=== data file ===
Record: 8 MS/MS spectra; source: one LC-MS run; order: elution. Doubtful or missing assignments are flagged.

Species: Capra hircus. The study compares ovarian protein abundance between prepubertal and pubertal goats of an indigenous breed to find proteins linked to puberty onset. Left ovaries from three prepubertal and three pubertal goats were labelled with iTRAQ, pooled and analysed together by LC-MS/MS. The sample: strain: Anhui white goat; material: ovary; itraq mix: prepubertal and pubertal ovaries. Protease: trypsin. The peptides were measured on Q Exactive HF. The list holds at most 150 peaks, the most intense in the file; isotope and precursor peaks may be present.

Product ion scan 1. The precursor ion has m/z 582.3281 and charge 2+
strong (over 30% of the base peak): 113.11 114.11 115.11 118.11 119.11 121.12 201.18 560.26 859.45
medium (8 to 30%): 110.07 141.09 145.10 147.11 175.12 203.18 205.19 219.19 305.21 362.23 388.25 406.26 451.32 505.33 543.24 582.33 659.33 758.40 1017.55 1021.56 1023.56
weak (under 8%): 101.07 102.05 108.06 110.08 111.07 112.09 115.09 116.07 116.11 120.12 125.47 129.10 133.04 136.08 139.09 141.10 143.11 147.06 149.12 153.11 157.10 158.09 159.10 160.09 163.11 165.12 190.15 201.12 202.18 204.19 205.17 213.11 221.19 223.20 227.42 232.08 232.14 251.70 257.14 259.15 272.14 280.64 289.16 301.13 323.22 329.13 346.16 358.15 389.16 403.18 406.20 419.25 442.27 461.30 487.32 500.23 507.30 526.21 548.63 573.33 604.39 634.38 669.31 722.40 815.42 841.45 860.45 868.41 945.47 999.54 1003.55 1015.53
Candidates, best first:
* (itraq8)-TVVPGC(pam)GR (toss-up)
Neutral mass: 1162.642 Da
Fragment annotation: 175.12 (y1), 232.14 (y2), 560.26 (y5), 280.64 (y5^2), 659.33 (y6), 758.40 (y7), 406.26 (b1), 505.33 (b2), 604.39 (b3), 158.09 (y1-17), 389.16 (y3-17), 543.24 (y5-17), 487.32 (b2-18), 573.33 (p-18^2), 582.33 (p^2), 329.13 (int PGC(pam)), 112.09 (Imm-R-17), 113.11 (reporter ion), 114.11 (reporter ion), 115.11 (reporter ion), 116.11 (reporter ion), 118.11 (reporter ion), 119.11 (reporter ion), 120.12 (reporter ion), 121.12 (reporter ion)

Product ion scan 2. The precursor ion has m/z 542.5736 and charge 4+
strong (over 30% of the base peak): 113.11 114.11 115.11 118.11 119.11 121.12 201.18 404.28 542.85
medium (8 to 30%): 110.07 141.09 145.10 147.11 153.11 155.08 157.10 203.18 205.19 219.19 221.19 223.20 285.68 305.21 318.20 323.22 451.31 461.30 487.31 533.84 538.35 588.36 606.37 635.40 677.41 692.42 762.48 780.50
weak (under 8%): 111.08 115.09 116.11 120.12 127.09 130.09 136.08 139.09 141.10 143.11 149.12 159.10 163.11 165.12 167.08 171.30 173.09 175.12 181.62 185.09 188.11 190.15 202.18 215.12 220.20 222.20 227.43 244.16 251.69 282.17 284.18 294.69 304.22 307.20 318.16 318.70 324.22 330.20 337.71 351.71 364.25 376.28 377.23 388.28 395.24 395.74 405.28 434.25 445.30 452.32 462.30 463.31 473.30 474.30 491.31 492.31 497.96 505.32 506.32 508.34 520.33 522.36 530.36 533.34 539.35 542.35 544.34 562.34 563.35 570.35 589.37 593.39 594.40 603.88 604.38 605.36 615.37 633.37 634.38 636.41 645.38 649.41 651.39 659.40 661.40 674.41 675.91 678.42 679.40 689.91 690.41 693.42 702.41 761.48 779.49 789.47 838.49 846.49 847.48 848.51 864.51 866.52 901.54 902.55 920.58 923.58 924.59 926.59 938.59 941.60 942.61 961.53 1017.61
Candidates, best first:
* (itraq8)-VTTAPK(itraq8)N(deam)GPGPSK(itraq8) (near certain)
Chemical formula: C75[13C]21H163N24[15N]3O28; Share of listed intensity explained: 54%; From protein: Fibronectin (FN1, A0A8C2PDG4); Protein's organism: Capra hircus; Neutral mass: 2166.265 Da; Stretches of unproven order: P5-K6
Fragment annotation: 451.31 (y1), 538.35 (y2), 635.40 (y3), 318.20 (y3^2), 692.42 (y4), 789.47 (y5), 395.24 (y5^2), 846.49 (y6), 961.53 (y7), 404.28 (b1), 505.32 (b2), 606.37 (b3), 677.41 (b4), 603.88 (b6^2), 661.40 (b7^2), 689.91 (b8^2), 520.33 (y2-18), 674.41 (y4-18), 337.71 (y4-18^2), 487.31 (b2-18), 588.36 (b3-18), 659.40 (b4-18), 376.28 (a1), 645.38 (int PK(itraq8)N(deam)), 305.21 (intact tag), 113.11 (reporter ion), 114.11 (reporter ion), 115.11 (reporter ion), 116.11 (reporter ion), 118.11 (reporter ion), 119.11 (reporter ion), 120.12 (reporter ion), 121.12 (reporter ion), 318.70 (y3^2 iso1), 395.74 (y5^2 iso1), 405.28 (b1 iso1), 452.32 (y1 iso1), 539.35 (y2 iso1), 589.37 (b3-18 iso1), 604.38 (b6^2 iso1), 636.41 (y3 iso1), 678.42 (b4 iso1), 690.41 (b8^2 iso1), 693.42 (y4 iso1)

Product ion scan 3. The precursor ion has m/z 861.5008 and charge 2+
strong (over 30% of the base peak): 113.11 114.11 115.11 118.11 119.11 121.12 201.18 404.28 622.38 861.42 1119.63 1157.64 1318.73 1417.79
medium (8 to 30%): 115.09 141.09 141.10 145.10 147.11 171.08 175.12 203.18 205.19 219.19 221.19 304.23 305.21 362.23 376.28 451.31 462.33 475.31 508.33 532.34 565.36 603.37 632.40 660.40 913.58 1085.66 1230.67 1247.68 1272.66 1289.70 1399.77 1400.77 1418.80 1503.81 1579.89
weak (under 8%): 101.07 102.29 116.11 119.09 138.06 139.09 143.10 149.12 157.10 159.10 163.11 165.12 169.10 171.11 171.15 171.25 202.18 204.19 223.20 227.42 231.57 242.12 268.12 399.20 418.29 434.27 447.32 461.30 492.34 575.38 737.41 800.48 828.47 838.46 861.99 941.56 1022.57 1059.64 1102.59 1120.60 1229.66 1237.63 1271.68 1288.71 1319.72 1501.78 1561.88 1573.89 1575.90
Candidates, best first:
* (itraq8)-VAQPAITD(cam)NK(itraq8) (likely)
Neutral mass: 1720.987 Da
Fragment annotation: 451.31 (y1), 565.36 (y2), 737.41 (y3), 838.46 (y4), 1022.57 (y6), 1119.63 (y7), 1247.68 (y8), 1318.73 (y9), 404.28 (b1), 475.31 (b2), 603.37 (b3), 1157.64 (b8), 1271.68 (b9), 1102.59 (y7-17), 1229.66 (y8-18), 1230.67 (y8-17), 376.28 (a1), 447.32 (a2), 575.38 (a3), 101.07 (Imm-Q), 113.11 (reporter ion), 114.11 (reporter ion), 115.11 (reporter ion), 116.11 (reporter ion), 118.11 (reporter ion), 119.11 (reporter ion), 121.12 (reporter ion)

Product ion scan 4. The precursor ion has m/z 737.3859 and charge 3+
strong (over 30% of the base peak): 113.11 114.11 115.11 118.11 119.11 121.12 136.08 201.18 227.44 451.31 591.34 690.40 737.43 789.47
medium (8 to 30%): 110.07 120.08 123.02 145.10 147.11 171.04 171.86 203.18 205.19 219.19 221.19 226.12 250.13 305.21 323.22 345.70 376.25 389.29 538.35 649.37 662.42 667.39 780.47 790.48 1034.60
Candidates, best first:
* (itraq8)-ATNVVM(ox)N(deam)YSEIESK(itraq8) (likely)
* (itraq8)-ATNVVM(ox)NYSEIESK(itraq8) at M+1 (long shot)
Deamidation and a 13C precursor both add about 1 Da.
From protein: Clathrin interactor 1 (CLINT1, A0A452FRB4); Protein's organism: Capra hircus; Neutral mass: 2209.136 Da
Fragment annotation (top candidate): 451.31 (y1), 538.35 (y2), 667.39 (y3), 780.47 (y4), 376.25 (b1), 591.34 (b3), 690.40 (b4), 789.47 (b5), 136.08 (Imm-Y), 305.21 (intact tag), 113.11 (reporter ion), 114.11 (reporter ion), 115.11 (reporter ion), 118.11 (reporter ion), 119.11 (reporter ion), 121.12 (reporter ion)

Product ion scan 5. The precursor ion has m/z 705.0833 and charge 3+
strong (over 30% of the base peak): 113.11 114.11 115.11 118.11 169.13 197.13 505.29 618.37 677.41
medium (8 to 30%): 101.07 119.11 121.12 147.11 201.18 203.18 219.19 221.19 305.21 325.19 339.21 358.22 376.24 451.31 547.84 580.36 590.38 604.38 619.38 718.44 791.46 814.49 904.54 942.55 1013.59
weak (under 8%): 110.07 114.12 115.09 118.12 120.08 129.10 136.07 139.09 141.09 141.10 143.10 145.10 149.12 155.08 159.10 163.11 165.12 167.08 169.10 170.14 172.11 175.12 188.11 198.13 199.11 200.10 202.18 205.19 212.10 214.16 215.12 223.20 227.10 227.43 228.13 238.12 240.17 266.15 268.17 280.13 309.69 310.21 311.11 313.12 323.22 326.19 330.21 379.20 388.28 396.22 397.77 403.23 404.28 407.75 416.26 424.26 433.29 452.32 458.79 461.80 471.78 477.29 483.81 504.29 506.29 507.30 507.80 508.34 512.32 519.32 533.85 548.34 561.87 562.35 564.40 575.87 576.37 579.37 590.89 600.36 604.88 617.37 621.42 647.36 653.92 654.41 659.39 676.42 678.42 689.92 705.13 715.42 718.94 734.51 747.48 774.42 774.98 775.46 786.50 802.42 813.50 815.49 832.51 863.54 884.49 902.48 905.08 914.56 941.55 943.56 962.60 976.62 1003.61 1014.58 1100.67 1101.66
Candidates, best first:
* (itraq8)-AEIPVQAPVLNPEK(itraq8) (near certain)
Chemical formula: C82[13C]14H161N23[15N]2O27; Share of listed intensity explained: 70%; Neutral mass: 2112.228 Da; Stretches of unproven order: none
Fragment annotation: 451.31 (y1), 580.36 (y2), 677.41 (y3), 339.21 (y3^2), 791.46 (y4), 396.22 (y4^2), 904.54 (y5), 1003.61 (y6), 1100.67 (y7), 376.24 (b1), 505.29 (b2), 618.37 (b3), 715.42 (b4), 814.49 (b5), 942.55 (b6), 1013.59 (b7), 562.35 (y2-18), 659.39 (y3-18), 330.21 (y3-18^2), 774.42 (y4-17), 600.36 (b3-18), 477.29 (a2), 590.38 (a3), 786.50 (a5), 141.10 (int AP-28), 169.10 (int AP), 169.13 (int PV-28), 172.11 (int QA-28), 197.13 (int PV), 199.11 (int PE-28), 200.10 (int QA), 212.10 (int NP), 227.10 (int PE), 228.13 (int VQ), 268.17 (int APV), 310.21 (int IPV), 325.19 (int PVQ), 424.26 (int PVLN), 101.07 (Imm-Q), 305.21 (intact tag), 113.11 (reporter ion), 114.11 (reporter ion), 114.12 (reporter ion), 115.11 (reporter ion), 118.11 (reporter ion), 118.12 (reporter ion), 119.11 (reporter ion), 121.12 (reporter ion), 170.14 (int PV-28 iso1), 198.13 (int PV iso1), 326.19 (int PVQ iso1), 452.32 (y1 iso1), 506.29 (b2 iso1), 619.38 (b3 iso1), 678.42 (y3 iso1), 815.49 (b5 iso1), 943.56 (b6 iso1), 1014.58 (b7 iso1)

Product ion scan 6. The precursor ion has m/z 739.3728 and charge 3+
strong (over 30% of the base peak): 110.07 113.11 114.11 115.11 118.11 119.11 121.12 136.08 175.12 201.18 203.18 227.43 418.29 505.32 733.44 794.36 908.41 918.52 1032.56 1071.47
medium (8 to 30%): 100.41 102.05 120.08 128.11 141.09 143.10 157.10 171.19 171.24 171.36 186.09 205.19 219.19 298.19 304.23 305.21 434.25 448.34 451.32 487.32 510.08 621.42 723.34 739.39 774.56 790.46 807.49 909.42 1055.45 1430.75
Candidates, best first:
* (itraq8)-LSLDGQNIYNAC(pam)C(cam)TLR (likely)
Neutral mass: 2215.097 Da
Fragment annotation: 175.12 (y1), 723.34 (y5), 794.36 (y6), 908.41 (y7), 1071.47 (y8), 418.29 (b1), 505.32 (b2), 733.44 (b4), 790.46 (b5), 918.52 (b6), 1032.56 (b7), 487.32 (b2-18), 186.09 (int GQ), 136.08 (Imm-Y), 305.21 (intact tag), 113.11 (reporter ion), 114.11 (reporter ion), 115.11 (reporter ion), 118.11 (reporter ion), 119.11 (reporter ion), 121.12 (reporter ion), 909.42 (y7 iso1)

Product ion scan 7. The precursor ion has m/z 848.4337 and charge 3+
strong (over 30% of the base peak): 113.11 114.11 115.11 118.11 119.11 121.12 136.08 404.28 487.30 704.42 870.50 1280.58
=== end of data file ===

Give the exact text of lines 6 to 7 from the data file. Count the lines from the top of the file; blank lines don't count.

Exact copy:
weak (under 8%): 101.07 102.05 108.06 110.08 111.07 112.09 115.09 116.07 116.11 120.12 125.47 129.10 133.04 136.08 139.09 141.10 143.11 147.06 149.12 153.11 157.10 158.09 159.10 160.09 163.11 165.12 190.15 201.12 202.18 204.19 205.17 213.11 221.19 223.20 227.42 232.08 232.14 251.70 257.14 259.15 272.14 280.64 289.16 301.13 323.22 329.13 346.16 358.15 389.16 403.18 406.20 419.25 442.27 461.30 487.32 500.23 507.30 526.21 548.63 573.33 604.39 634.38 669.31 722.40 815.42 841.45 860.45 868.41 945.47 999.54 1003.55 1015.53
Candidates, best first: